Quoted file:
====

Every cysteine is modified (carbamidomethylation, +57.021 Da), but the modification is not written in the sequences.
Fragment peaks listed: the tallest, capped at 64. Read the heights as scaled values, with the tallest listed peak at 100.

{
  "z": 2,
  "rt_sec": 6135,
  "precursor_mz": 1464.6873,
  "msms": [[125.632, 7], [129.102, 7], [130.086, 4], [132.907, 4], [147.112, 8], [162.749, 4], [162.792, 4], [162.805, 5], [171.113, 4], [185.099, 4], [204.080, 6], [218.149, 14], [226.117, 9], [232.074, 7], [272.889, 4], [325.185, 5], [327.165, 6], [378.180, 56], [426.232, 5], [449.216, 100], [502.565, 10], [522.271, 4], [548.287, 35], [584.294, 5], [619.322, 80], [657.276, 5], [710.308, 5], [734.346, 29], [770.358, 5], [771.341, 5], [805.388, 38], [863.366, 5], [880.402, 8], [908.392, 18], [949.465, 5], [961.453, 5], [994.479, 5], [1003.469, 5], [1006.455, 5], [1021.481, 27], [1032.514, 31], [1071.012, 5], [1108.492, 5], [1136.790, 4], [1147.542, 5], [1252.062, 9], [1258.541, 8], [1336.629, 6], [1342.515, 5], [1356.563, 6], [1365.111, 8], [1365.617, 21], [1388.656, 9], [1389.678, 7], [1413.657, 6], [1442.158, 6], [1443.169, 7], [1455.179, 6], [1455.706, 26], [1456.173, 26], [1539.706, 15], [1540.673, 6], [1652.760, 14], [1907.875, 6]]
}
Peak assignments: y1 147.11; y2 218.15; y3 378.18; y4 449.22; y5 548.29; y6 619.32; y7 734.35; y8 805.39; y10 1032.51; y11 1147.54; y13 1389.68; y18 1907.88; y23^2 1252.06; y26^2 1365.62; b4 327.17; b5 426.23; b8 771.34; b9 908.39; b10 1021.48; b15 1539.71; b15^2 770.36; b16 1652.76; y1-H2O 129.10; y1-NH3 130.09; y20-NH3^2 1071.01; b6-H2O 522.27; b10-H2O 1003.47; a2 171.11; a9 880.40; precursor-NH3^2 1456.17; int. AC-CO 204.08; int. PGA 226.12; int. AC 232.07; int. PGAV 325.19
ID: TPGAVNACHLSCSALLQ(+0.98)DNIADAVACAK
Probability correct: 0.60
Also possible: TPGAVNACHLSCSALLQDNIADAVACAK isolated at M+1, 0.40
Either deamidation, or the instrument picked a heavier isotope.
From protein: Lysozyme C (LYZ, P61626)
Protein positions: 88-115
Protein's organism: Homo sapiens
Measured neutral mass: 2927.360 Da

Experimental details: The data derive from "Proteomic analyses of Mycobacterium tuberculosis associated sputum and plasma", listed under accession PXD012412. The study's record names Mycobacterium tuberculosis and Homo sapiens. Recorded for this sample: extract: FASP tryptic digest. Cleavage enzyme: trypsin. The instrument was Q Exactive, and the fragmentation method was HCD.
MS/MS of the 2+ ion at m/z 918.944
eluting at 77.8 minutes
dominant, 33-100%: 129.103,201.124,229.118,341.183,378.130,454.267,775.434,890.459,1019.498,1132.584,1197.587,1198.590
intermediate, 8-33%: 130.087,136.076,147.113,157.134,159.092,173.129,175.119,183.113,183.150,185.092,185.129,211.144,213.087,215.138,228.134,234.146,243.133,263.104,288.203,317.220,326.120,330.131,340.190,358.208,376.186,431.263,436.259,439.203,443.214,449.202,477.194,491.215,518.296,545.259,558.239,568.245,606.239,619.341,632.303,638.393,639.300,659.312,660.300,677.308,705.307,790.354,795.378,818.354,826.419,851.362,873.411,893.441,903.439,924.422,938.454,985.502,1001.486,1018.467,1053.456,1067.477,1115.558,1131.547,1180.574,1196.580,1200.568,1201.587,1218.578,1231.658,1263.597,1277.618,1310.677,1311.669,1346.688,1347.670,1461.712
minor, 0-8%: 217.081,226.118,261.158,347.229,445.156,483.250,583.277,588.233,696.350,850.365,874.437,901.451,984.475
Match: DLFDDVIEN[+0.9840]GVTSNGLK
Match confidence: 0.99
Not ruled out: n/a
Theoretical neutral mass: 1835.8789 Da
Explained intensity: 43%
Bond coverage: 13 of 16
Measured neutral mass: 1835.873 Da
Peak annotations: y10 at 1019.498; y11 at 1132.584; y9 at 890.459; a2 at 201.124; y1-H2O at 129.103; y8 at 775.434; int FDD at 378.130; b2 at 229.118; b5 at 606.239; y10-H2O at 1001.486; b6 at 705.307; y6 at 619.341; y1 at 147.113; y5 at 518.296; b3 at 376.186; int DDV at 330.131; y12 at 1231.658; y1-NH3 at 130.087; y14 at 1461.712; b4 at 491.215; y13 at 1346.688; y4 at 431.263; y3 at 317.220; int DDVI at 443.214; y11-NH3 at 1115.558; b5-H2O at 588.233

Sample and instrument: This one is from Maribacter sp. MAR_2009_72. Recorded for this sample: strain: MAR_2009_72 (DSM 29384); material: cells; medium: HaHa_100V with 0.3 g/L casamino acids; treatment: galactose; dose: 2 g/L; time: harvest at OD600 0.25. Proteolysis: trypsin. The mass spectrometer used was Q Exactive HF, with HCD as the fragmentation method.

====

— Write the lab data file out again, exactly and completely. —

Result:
Every cysteine is modified (carbamidomethylation, +57.021 Da), but the modification is not written in the sequences.
Fragment peaks listed: the tallest, capped at 64. Read the heights as scaled values, with the tallest listed peak at 100.

{
  "z": 2,
  "rt_sec": 6135,
  "precursor_mz": 1464.6873,
  "msms": [[125.632, 7], [129.102, 7], [130.086, 4], [132.907, 4], [147.112, 8], [162.749, 4], [162.792, 4], [162.805, 5], [171.113, 4], [185.099, 4], [204.080, 6], [218.149, 14], [226.117, 9], [232.074, 7], [272.889, 4], [325.185, 5], [327.165, 6], [378.180, 56], [426.232, 5], [449.216, 100], [502.565, 10], [522.271, 4], [548.287, 35], [584.294, 5], [619.322, 80], [657.276, 5], [710.308, 5], [734.346, 29], [770.358, 5], [771.341, 5], [805.388, 38], [863.366, 5], [880.402, 8], [908.392, 18], [949.465, 5], [961.453, 5], [994.479, 5], [1003.469, 5], [1006.455, 5], [1021.481, 27], [1032.514, 31], [1071.012, 5], [1108.492, 5], [1136.790, 4], [1147.542, 5], [1252.062, 9], [1258.541, 8], [1336.629, 6], [1342.515, 5], [1356.563, 6], [1365.111, 8], [1365.617, 21], [1388.656, 9], [1389.678, 7], [1413.657, 6], [1442.158, 6], [1443.169, 7], [1455.179, 6], [1455.706, 26], [1456.173, 26], [1539.706, 15], [1540.673, 6], [1652.760, 14], [1907.875, 6]]
}
Peak assignments: y1 147.11; y2 218.15; y3 378.18; y4 449.22; y5 548.29; y6 619.32; y7 734.35; y8 805.39; y10 1032.51; y11 1147.54; y13 1389.68; y18 1907.88; y23^2 1252.06; y26^2 1365.62; b4 327.17; b5 426.23; b8 771.34; b9 908.39; b10 1021.48; b15 1539.71; b15^2 770.36; b16 1652.76; y1-H2O 129.10; y1-NH3 130.09; y20-NH3^2 1071.01; b6-H2O 522.27; b10-H2O 1003.47; a2 171.11; a9 880.40; precursor-NH3^2 1456.17; int. AC-CO 204.08; int. PGA 226.12; int. AC 232.07; int. PGAV 325.19
ID: TPGAVNACHLSCSALLQ(+0.98)DNIADAVACAK
Probability correct: 0.60
Also possible: TPGAVNACHLSCSALLQDNIADAVACAK isolated at M+1, 0.40
Either deamidation, or the instrument picked a heavier isotope.
From protein: Lysozyme C (LYZ, P61626)
Protein positions: 88-115
Protein's organism: Homo sapiens
Measured neutral mass: 2927.360 Da

Experimental details: The data derive from "Proteomic analyses of Mycobacterium tuberculosis associated sputum and plasma", listed under accession PXD012412. The study's record names Mycobacterium tuberculosis and Homo sapiens. Recorded for this sample: extract: FASP tryptic digest. Cleavage enzyme: trypsin. The instrument was Q Exactive, and the fragmentation method was HCD.
MS/MS of the 2+ ion at m/z 918.944
eluting at 77.8 minutes
dominant, 33-100%: 129.103,201.124,229.118,341.183,378.130,454.267,775.434,890.459,1019.498,1132.584,1197.587,1198.590
intermediate, 8-33%: 130.087,136.076,147.113,157.134,159.092,173.129,175.119,183.113,183.150,185.092,185.129,211.144,213.087,215.138,228.134,234.146,243.133,263.104,288.203,317.220,326.120,330.131,340.190,358.208,376.186,431.263,436.259,439.203,443.214,449.202,477.194,491.215,518.296,545.259,558.239,568.245,606.239,619.341,632.303,638.393,639.300,659.312,660.300,677.308,705.307,790.354,795.378,818.354,826.419,851.362,873.411,893.441,903.439,924.422,938.454,985.502,1001.486,1018.467,1053.456,1067.477,1115.558,1131.547,1180.574,1196.580,1200.568,1201.587,1218.578,1231.658,1263.597,1277.618,1310.677,1311.669,1346.688,1347.670,1461.712
minor, 0-8%: 217.081,226.118,261.158,347.229,445.156,483.250,583.277,588.233,696.350,850.365,874.437,901.451,984.475
Match: DLFDDVIEN[+0.9840]GVTSNGLK
Match confidence: 0.99
Not ruled out: n/a
Theoretical neutral mass: 1835.8789 Da
Explained intensity: 43%
Bond coverage: 13 of 16
Measured neutral mass: 1835.873 Da
Peak annotations: y10 at 1019.498; y11 at 1132.584; y9 at 890.459; a2 at 201.124; y1-H2O at 129.103; y8 at 775.434; int FDD at 378.130; b2 at 229.118; b5 at 606.239; y10-H2O at 1001.486; b6 at 705.307; y6 at 619.341; y1 at 147.113; y5 at 518.296; b3 at 376.186; int DDV at 330.131; y12 at 1231.658; y1-NH3 at 130.087; y14 at 1461.712; b4 at 491.215; y13 at 1346.688; y4 at 431.263; y3 at 317.220; int DDVI at 443.214; y11-NH3 at 1115.558; b5-H2O at 588.233

Sample and instrument: This one is from Maribacter sp. MAR_2009_72. Recorded for this sample: strain: MAR_2009_72 (DSM 29384); material: cells; medium: HaHa_100V with 0.3 g/L casamino acids; treatment: galactose; dose: 2 g/L; time: harvest at OD600 0.25. Proteolysis: trypsin. The mass spectrometer used was Q Exactive HF, with HCD as the fragmentation method.